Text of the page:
Windows configuration management: packages, services and PowerShell

Editor’s note: This is one in a series of posts about using Puppet to automate your Windows servers. For a deep dive into managing Windows with Puppet, check out our white paper, Managing Windows with Puppet Enterprise.

Installing software and managing services across multiple Windows machines can be a nightmare — if done manually. Thankfully, Puppet can automatically install and update Windows software and ensure services are configured correctly across multiple machines in your infrastructure.

Installing software

There are two ways to automatically install Windows applications using Puppet. You can run a simple install through Puppet or have Puppet use Chocolatey, a highly customizable Windows installation tool. In this example we’ll have Puppet install some software using Chocolatey.

The process is simple and can be done through the Puppet dashboard, an easy-to-learn GUI. In this example, we’ve already set up a group of Windows servers with Puppet agents installed, and we've installed and configured Chocolatey (check out our post here to learn all about Puppet and Chocolatey). First, launch Puppet and create a group for your Windows servers. Groups define the requirements for server membership and in this instance we’ll choose Windows machines. Next, we'll use some facts to filter out the machines we don't need. I'll use osfamily = windows in order to make sure all of my Windows nodes receive the classification that I'm going to apply.

Once we’ve selected the type of machines we’ll be addressing, we can apply a class to them that will tell Puppet to run the software installation. We’re using the Chocolatey class, which defines our software installation. Once we apply that class to the machines in our group, we can trigger a Puppet run and our software will be installed silently in the background.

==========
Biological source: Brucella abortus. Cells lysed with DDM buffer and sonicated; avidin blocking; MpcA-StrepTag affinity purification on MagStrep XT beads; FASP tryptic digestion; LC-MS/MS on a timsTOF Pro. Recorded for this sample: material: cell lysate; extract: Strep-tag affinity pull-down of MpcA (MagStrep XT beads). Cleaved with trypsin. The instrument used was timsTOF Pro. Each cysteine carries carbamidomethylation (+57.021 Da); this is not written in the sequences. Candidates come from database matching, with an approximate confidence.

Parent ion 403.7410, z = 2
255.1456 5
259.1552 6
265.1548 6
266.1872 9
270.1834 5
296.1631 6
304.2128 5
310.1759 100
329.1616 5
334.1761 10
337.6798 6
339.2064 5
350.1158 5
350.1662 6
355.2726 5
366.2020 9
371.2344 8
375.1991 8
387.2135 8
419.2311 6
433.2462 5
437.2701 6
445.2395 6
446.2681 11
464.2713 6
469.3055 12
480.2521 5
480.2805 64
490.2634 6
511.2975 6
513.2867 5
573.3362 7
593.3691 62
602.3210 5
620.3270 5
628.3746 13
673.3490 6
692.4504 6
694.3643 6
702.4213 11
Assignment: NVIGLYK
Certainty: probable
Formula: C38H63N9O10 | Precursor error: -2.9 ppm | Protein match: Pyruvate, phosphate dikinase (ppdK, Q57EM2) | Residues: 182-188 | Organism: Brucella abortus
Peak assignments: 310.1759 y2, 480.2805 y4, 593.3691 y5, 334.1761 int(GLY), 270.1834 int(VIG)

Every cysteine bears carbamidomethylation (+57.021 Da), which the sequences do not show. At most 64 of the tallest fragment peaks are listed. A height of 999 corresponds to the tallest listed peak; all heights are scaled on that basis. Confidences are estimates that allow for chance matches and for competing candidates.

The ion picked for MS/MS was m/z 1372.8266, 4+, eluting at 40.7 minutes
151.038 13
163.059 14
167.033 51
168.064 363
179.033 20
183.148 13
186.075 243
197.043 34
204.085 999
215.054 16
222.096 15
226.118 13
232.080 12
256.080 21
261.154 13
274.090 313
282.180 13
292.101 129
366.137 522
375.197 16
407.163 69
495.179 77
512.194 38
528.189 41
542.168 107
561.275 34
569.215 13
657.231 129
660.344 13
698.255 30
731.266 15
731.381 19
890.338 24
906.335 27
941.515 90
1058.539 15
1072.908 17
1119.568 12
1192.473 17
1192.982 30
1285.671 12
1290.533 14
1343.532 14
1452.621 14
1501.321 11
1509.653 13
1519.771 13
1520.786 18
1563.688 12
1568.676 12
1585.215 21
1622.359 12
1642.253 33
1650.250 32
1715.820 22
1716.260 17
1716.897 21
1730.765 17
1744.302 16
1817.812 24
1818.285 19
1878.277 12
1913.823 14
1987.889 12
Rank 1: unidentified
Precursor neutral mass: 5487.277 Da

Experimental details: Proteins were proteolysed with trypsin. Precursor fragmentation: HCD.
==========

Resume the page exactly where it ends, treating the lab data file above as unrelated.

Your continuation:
With Windows you usually run a simple command from PowerShell or the command line when you're trying to apply these package changes. Puppet, however, lets you specify and bundle all the packages that you would like to see in your Windows system. In this case we're actually going to be managing Notepad++, Firefox, Google Chrome and a plugin.

Let’s look at the Puppet code behind the Chocolatey class to see how it works:

} }

The Puppet code specifies the Chocolatey package. If you need to change any of it, you only do it once in Puppet and the changes will be applied across your entire infrastructure when Puppet runs.

Managing services

Monitoring and managing services can be tedious in a large Windows environment. With Puppet, you can interrogate systems to see how resources are being used and managed. In this example we’ll examine the automatic update service, called wuauserv in Puppet.

Currently the service is stopped, but that can easily be changed in the Puppet code. It’s just a simple matter of changing the enabled parameter to true.

When we run Puppet, the change will be made on one machine in our group, however the number of machines doesn’t matter — the same code can be used to update 1,000 machines or more.

WSUS and Puppet

Puppet can easily manage patching and hot fixes in a Windows environment. This diagram shows how you can use Puppet to move a patch from development to testing to production.


And this is the sample code:

With Puppet you can schedule the install date and the time to avoid interruptions or disruptions to the flow of your business.

Want more details on managing Windows systems with Puppet? We've got a white paper for that: Managing Windows with Puppet Enterprise.

Grace Andrews is a technical solutions engineer at Puppet.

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